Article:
Having said this for light day-trips on formed tracks I now wear a pair of semi rigid soled trail shoes that are made specifically for the purpose and they are great; however off trail or in wild country I still regard GOOD BOOTS as essential. How embarrassing to have to call in mountain rescue for an unnecessary injury caused by impropper footwear.

  19. Want to direct your attention to this journal article:

    Boulware, D.R., Backpacking-Induced Paresthesias. Wilderness and Environmental Medicine. 2003; 14: 161-166.

    Found out that my planter fascists was actually tarsal tunnel syndrome. Was it those heavy packs and boots Or jumping out a helicopters that did me in. Who knows. But being untralight and wearing Birkenstocks is my reality now.

  20. I definitely prefer running shoes and trekking poles! I have rolled my ankle far more often with big hiking boots. I stopped using them on the advice of a fellow alpinist, and my world changed thereafter. I’ll never go back to heavy, uncomfortable, blister-causing hiking boots! Plus, running shoes are much easier to carry up and over mountains and rock walls.

  21. Wow – lots of opinions. In rattlesnake country, were I usually hike, a protected ankle is most reassuring. Most of my trials are rocky so I also appreciate the foot protection of boots.

  22. Switched to a Rocky S2V jungle boot. Some ankle support but more importantly this lowered center of gravity, minimal heel rise combat boot provides support, cushioning from sharper stuff on the ground while remaining flexible enough to feel the ground. No major sprains yet after a year of hiking and backpacking. The eight inch top also means I never get trail junk in my shoe, while providing more support than gaiters.

    Had a long history of ankle sprains with anything I wore before that. Hiking sneakers were the worst.

  23. I have low ankle bones, so I either need very low shoes or some kind of boots just for comfort. Boots have been coming out ahead. I was working to transition to minimalist shoes when I hurt my back.

    Now I don’t reliably feel my right foot, especially when I’m caring a pack. I slip just as much in boots as shoes, but it hurts less.

    Now that’s not normal, and I’d love to get back to my minimalist shoes, but for now I’m rocking my boots.

  24. I was recently on a trip with a friend who was wearing typical REI hiking boots while I was wearing trail runners. We were crossing a large boulder field where we had to jump from rock to rock. I was having zero issues as my ankles could flex to to adjust to the shape of the rock. She was actually having quite a difficult time due to her “support” or what seemed to me to be a lack of flexibility. Obviously this is just anecdotal and possibly she’s not sure-footed. I just found it interesting.

  25. I have very poor ankle confidence. I have sprained my ankles barefoot, in tall leather combat boots, in sneakers, in hiking boots. In fact my weak ankles are my biggest fear on the trail. But in my experience the closer to the ground the better. I recently purchased some light weight trail shoes. I cannot handle heavy feet.

  26. As someone with hypermobility and a severely damaged ankle who can sustain minor injuries just from stepping on uneven surfaces that bend my ankle outwards, I would have to say sturdy, fitted, lace-up boots DEFINITELY prevent injury for me.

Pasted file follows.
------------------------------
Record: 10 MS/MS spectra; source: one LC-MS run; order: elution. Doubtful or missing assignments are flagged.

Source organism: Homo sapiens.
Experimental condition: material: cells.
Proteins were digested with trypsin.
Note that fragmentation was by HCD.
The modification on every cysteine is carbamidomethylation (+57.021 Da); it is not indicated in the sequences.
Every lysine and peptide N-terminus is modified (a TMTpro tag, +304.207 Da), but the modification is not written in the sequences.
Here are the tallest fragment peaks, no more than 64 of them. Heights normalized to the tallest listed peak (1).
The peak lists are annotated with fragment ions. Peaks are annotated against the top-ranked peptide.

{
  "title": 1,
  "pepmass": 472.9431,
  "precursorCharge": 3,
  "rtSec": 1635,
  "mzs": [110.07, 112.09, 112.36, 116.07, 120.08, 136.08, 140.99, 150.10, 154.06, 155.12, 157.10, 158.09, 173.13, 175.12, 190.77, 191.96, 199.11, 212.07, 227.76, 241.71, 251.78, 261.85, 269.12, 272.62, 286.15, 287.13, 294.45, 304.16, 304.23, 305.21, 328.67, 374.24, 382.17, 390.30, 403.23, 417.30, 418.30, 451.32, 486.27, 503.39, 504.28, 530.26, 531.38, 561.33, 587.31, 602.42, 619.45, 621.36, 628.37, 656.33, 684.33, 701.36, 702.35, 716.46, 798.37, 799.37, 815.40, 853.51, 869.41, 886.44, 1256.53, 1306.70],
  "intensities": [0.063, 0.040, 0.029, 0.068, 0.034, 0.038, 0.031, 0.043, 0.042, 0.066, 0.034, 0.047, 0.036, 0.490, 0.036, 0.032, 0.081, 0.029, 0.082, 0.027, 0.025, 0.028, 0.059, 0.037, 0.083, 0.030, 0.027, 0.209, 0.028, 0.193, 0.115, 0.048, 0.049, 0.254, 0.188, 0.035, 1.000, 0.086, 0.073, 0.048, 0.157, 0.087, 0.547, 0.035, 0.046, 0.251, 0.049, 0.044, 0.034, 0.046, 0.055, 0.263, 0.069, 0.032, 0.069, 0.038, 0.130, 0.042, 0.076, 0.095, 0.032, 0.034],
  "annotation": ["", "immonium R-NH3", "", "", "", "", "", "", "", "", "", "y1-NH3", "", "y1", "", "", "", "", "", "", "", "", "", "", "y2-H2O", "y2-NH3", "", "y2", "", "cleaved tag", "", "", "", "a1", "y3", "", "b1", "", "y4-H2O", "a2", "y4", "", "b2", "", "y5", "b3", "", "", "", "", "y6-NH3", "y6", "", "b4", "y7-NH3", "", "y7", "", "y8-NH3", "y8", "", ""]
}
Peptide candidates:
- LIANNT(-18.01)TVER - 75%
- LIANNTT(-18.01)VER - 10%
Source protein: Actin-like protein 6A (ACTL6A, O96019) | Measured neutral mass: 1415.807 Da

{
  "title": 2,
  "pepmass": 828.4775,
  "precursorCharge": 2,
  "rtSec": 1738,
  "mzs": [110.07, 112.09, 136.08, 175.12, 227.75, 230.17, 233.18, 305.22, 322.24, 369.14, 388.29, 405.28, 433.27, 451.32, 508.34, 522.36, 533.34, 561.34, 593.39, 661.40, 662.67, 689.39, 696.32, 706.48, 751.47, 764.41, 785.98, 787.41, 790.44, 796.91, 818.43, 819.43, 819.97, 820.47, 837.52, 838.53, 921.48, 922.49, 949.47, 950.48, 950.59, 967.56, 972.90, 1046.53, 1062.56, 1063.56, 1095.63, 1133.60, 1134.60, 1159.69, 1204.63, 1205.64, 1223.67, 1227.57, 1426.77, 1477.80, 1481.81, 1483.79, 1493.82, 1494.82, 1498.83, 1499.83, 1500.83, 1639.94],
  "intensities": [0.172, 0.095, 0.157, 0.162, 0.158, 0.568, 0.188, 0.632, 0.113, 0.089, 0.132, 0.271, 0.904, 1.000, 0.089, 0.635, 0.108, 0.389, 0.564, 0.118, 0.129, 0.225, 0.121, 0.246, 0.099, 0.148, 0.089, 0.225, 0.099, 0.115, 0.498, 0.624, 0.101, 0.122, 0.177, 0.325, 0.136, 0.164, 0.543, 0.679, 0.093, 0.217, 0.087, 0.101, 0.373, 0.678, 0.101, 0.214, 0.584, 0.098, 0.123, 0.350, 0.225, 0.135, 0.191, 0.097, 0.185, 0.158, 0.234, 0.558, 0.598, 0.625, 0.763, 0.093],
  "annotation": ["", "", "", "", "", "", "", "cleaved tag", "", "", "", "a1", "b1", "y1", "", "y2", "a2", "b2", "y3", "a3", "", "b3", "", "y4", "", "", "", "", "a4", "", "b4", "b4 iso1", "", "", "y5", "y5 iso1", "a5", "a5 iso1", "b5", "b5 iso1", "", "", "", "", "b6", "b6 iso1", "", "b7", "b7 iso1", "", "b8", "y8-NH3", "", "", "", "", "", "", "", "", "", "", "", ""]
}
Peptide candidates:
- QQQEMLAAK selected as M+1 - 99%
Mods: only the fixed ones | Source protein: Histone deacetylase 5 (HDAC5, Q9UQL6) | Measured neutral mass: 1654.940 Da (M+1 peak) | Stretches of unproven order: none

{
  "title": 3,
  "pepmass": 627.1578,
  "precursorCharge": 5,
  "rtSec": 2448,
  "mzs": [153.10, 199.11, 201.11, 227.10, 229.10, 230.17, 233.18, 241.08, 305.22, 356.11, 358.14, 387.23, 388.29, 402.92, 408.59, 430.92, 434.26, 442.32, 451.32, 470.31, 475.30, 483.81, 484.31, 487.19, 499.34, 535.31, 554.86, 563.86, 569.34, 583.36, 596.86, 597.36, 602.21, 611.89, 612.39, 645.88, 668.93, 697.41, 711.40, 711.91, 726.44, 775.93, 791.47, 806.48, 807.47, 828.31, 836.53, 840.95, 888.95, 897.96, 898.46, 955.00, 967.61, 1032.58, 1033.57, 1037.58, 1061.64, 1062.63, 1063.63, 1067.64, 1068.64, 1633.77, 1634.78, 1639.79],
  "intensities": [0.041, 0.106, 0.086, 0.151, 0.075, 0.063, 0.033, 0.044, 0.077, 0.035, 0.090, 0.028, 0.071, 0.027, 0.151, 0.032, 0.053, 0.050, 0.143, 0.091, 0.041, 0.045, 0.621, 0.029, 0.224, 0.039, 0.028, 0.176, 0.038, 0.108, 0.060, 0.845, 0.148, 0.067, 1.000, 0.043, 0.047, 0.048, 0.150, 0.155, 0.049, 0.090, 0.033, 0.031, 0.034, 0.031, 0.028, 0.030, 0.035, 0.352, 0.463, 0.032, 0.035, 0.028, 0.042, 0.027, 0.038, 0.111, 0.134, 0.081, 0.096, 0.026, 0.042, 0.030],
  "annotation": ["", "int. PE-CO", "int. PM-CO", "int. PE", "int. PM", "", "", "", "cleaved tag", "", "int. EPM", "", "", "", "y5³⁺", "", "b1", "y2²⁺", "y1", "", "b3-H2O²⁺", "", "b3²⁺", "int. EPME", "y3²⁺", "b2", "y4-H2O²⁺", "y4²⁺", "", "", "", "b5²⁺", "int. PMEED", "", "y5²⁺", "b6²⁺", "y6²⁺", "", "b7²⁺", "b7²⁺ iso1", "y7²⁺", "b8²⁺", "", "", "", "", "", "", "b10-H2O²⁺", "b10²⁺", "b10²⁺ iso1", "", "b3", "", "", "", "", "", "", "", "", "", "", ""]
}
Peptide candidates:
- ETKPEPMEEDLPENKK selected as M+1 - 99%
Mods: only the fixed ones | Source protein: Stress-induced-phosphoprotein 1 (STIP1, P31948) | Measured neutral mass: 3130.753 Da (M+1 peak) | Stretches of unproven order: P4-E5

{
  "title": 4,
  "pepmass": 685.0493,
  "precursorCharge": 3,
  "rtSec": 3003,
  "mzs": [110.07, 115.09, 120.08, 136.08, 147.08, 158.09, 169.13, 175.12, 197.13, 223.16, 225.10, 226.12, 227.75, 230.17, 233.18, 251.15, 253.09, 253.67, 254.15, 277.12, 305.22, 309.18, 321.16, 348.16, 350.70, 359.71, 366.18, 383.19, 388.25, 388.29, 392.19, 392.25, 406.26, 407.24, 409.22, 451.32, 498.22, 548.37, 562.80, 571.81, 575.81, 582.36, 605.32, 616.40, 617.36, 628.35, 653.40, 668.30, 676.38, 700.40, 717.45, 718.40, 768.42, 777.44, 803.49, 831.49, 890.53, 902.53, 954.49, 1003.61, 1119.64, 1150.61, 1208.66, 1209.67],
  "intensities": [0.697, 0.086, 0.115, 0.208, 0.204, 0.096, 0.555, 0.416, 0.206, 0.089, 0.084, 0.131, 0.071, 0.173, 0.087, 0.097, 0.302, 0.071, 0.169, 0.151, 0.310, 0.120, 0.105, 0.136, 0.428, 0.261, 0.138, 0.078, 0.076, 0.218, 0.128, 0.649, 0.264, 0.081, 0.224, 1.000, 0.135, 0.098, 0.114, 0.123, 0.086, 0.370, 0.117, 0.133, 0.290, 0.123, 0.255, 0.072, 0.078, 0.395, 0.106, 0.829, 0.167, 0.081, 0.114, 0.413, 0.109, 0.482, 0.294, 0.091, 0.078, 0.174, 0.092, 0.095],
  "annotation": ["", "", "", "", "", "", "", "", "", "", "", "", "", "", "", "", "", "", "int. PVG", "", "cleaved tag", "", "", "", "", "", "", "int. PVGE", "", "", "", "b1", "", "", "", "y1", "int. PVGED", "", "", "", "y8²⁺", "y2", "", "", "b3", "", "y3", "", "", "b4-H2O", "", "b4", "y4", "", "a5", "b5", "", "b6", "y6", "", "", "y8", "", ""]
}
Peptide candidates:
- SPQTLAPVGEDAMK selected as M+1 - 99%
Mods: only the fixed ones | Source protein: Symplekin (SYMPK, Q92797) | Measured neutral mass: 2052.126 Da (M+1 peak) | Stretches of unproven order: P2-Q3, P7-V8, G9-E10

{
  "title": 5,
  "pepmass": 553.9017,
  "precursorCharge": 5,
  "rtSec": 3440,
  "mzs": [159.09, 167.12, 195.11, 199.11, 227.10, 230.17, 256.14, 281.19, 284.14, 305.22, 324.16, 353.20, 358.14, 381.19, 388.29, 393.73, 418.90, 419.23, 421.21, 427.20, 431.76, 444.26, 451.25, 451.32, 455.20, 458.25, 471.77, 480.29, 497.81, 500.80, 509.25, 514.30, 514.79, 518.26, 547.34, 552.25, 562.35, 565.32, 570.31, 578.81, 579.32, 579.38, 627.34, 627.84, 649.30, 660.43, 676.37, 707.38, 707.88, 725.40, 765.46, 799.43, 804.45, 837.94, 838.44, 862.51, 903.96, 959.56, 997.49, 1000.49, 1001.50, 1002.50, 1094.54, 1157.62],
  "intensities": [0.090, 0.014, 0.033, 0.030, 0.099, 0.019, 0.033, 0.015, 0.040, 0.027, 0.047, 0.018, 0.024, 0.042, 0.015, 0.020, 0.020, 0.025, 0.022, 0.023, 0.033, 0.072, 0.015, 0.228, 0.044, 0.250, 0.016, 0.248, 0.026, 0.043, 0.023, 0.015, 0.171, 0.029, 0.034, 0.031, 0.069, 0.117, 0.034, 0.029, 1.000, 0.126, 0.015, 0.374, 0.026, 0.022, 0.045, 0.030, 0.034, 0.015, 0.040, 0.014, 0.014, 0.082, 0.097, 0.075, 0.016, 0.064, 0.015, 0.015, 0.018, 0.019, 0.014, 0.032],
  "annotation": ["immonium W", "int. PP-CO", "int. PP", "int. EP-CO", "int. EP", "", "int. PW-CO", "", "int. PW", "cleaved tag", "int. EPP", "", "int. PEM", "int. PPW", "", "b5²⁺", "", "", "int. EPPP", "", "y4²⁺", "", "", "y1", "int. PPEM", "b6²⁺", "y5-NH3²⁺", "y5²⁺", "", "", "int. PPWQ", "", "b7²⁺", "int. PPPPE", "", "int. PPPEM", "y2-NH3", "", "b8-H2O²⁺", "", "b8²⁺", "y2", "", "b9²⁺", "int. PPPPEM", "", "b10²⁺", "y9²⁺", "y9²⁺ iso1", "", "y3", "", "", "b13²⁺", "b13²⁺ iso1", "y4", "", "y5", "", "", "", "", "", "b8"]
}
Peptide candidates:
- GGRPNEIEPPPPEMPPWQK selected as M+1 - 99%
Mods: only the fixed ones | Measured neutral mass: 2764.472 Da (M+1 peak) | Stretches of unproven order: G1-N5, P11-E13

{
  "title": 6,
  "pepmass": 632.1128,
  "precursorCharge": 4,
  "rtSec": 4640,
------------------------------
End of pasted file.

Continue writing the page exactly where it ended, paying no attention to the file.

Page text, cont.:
They must be fitted in the ankle to do this, but I can feel the leather resisting letting my ankle twist when I step on uneven ground, and I know that this has prevented many ouchies I might have otherwise had.

    Might this prevent some strength building of the ankle? Possibly. That might be a bad thing for someone with an otherwise healthy ankle joint.

    But for someone whose ankle is already damaged and no amount of strengthening will fix it, it is definitely safer for me to be in sturdy fitted boots than not. Minimalist shoes would be pure insanity. And as there is no conclusive research on boots preventing injury, there is also no conclusive research on minimualist shoes doing so. I would suspect this is because everyone’s different and has different needs.

  27. The best hiking shoes are military jungle boots and desert boots, hands down. They are between trail runners and mountaineering boots in weight (but much closer to trail runners), provide ankle support far exceeding all trail runners and most heavier boots, drain and breath nearly as well as trail runners, last and are resoleable like heavier boots, and protect your feet more like heavier boots. While you can find other footwear that is better under specific circumstances, you will not find better footwear for long trails on varied terrain.

    Just make sure you get the real deal, from companies like Altma, Bellville, Lowa, Nike, and Vasque, and that they meet normal military regs for a service boot. Cheap knockoffs from
    Big 5 are typically comfortable, but they drain and breathe poorly, weigh too much, aren’t serviceable, take longer to lace (trust me, it matters) and fall apart quickly. Expect to spend $100-$250, or be disappointed in the quality.

  28. I do think it is good to have good ankle support while hiking. There have been times when the reason I didn’t sprain my ankle was because of my hiking boots, but I am not a podiatrist, and can’t say for certain. Your argument for being able to adjust better with lower shoes is a good one, but that just makes me think that it might just be best to wear ankle supporting socks with lower shoes. The best of both worlds, right?